I mean, if all you're doing is 'in al, dx', that is only single-byte instructions. So the overhead there should be quite limited.
    Reads or writes to the bus always take a certain amount of time, much longer than the actual CPU execution of an IN or OUT. The delay is measured in "35 INs" because of how the hardware responds. Some people used other forms of delay (see below) but would use NOPs or something but that doesn't produce as accurate enough a delay.

    If that is not the case however, then I suppose we could 'finetune' the number of reads you would have to do on a given system. Namely, if the 6 and 35 dummy reads are enough delay even on the fastest system (say a Pentium II with ISA slots?), then we can measure how long these take in absolute time.
    Once we know the absolute time (eg in PIT ticks), we could create a small routine of self-modifying code that will dynamically build up a series of 'in al, dx' instructions until it exceeds the desired delay time.
    While this is the most CPU-friendly way of writing to the card, I think the actual time spent writing to the card is more of a worry than people think it is. If you are writing a background music driver, and you aren't writing demo effects or other 60Hz screen stuff, in practice things will work out fine without being a massive drain on the CPU. This is because you're not changing every channel every single frame, as traditional music has pauses. (Tracker music is different.)

    Or, you can just throw caution to the wind and do what some people did as shortcuts: Perform a local jump, which performs a single bus settle and clears the prefetch queue. Indianapolis 500 does this whenever it needs to delay between writes:

    Code:
    mov dx,0388
    mov al,A0
    add al,bl
    out dx,al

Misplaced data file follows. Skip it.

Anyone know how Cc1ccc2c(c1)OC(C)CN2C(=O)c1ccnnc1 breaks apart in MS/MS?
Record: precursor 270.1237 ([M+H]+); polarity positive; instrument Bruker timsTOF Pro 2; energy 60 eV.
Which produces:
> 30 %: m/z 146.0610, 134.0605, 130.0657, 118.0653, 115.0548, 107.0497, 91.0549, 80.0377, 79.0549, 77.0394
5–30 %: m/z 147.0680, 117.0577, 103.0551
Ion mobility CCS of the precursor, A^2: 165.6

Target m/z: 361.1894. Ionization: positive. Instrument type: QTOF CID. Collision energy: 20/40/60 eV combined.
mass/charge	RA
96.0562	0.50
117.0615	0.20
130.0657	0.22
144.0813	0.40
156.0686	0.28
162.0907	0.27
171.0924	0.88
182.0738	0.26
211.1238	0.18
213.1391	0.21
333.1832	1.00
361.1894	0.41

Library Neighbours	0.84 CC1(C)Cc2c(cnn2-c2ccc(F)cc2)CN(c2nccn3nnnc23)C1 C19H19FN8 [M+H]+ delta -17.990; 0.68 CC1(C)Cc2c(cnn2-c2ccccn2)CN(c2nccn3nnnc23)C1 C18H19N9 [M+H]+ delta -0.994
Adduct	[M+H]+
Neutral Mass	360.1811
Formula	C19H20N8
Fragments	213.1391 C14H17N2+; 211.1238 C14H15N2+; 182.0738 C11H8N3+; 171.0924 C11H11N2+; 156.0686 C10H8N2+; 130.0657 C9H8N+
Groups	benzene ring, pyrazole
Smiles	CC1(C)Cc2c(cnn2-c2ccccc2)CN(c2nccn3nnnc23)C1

call pwait
    
    ...
    
    pwait:
      mov al,0c
      dec al
      nop
      jne pwait
      ret
    Since the official published method from Adlib was the IN 6 or 35 times method, that's what I've stuck to.
    Offering a bounty for:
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    - Any very old/ugly IBM joystick (such as the Franklin JS-123)

  10. #10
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    Quote Originally Posted by Trixter View Post
    Reads or writes to the bus always take a certain amount of time, much longer than the actual CPU execution of an IN or OUT. The delay is measured in "35 INs" because of how the hardware responds.
    Yea, but that was my question: is there much of a difference between '35 ins' on a 8088 vs a Pentium II? If you're spending 99% of the time waiting on the OPL2 to put the actual data on the bus, then the answer would be 'no'.

    Quote Originally Posted by Trixter View Post
    This is because you're not changing every channel every single frame, as traditional music has pauses. (Tracker music is different.)
    I suppose what you're saying is that OPL2 is meant to use its own built-in ADSR to just play notes as 'fire-and-forget'?
    I don't know how AdLib trackers are designed, but if they're modeled after Amiga trackers, then they wouldn't do this. The Amiga hardware could only play a sample and loop it automatically. Any kind of pitch bending, vibrato, tremolo, volume enveloping or whatever would require constant updates to the registers.
    If you were to implement a music routine on AdLib that way, then you'd be looking at a lot of (slow) port writes.
    However, the OPL2 can perform vibrato, tremolo, ADSR and such by itself, so you don't need to 'babysit' the channels every frame. You'd just need to design your music tools around this. It's much more similar to MIDI commands... send a note on/off, or modify some parameters on-the-fly for more advanced pitch bending or sound shaping.

    Quote Originally Posted by Trixter View Post
    Indianapolis 500 does this whenever it needs to delay between writes:
    Something tells me this goes horribly wrong on faster systems.